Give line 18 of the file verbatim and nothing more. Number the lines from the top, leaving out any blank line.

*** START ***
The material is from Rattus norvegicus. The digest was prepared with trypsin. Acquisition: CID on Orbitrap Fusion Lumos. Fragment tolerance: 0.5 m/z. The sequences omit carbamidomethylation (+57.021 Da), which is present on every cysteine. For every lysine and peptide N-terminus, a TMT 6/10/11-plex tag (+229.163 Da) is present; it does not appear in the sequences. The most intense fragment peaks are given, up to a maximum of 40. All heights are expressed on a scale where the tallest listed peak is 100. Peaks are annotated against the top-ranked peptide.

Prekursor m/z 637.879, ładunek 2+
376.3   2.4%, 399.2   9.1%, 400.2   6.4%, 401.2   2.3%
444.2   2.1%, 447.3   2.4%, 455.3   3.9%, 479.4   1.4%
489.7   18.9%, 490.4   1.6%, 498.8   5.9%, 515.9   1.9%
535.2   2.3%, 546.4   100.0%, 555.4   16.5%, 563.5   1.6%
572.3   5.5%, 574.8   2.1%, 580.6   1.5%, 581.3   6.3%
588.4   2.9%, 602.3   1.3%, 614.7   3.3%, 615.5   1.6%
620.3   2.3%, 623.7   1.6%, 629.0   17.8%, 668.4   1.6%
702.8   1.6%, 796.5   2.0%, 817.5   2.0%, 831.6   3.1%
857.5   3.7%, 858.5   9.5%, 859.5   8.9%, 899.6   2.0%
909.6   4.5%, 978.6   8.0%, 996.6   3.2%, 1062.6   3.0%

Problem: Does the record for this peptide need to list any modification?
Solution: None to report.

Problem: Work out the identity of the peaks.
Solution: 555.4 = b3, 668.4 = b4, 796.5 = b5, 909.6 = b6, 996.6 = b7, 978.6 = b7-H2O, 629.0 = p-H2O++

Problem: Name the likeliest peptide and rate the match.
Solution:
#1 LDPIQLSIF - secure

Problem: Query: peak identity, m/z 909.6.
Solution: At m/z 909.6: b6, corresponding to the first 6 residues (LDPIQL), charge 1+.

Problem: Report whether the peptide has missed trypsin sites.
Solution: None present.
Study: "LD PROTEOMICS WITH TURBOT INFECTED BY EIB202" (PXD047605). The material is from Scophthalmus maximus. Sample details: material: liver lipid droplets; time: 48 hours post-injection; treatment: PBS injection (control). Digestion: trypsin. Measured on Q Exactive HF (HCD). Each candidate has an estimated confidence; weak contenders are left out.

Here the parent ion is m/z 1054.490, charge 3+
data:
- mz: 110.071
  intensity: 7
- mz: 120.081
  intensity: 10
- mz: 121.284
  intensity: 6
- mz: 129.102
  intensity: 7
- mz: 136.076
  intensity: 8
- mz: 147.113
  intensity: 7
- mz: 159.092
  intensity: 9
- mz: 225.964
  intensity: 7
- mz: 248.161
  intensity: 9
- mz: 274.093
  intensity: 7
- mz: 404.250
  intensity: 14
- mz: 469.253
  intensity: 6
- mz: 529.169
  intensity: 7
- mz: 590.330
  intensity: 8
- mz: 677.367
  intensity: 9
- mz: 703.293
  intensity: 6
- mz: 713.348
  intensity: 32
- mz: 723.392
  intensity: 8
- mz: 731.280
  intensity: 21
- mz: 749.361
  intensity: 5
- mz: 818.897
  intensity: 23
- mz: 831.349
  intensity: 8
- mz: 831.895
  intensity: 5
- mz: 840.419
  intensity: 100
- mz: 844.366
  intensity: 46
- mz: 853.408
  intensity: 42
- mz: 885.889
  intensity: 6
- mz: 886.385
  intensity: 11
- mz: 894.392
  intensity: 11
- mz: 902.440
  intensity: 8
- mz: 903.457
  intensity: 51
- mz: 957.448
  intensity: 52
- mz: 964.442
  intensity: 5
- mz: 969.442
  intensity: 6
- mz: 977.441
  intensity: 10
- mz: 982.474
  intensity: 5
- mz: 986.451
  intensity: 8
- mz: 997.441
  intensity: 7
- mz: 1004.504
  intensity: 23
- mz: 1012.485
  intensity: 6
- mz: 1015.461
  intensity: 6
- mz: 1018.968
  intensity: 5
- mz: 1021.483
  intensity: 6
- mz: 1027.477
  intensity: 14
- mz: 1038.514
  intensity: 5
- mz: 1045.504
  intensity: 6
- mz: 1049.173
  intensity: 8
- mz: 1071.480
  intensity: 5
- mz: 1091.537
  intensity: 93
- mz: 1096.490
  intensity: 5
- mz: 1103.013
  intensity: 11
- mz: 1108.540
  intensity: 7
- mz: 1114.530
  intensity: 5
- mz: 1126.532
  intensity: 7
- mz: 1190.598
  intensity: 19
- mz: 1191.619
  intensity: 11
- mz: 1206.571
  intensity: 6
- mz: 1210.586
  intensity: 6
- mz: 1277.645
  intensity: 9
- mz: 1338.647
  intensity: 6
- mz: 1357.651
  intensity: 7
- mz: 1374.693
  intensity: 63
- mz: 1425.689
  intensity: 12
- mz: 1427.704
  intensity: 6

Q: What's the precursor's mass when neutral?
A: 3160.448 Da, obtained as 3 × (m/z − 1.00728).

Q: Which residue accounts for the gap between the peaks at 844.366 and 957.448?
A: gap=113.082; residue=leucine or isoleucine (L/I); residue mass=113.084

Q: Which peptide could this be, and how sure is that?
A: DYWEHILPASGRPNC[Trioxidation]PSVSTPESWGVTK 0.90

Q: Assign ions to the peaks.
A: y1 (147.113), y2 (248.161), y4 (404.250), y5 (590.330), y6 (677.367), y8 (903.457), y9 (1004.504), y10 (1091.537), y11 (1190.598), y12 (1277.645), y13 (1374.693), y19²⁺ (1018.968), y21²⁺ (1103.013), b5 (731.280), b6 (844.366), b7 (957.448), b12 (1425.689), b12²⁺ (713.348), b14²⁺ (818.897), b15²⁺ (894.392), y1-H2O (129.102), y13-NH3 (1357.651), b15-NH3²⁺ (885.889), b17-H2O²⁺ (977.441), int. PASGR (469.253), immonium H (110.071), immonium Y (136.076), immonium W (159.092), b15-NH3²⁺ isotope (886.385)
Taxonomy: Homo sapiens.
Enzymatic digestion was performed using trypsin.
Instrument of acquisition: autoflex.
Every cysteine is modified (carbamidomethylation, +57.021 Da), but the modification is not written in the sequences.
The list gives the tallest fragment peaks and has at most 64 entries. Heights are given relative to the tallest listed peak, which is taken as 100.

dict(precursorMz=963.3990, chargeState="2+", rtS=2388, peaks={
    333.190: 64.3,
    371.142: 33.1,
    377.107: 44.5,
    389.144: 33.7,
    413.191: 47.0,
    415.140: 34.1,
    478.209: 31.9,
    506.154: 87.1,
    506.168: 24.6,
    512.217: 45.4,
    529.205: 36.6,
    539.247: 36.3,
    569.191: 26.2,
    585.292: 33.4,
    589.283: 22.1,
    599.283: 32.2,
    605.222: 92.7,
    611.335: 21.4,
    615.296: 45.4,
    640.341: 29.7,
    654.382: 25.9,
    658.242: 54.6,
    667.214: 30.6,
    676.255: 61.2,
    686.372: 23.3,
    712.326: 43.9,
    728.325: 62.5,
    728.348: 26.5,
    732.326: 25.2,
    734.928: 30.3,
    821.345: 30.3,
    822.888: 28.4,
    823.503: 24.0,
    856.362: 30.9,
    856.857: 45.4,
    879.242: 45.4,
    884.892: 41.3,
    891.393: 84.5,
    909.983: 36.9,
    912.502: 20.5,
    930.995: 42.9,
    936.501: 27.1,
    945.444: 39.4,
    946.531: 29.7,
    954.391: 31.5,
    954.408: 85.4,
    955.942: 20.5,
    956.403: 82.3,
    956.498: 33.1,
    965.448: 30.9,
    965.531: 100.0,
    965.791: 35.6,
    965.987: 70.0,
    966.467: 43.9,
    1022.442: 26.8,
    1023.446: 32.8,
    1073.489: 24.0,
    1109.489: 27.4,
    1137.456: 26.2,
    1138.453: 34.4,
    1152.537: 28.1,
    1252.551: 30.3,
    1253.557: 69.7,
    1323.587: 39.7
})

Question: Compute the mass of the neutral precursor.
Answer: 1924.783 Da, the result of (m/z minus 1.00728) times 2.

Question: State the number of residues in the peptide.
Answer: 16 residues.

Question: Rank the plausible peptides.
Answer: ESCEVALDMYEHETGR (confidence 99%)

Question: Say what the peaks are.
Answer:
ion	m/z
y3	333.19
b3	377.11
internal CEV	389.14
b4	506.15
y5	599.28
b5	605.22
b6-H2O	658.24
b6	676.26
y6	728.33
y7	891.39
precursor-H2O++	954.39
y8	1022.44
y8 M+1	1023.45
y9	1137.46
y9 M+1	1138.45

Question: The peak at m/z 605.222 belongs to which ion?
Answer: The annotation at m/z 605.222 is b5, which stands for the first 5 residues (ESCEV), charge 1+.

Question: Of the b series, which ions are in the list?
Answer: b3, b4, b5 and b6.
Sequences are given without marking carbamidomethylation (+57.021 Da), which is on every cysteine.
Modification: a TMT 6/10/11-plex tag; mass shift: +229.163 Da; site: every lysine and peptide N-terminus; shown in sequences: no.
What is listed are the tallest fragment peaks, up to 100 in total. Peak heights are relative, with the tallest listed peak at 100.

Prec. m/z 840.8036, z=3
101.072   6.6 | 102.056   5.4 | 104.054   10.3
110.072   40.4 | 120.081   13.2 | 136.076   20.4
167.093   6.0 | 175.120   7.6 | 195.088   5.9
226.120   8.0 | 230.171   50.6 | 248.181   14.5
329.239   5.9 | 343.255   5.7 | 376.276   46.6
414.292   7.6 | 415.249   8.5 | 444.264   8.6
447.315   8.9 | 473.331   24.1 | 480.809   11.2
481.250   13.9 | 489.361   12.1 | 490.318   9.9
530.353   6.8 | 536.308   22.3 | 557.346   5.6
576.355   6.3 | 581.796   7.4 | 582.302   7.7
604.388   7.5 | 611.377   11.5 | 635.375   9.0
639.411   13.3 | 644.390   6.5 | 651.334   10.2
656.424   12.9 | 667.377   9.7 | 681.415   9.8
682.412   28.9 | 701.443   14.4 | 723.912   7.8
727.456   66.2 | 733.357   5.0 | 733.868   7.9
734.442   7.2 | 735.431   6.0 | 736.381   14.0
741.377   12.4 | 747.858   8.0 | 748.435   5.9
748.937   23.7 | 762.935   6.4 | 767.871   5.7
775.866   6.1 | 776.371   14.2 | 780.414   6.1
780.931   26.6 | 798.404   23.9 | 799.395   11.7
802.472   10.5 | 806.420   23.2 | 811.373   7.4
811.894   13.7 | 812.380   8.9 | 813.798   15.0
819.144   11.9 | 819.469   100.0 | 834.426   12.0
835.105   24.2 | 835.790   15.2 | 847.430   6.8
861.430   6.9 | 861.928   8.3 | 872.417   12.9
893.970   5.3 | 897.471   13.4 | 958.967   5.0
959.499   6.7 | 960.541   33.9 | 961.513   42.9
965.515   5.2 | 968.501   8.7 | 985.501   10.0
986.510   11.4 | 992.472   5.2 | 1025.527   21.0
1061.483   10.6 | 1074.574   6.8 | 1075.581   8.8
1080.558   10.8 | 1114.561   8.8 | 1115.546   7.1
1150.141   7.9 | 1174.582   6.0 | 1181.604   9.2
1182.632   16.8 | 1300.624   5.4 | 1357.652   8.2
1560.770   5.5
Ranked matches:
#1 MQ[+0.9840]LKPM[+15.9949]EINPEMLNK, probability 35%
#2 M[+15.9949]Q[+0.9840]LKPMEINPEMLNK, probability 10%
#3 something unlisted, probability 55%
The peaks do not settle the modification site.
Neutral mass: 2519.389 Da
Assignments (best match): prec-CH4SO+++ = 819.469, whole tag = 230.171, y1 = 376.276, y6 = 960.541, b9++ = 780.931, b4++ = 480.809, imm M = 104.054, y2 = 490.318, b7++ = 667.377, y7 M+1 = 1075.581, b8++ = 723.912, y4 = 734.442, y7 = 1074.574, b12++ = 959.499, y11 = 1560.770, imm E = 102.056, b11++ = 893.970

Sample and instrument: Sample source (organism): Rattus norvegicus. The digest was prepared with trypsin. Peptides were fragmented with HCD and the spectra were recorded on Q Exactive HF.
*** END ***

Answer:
Solution: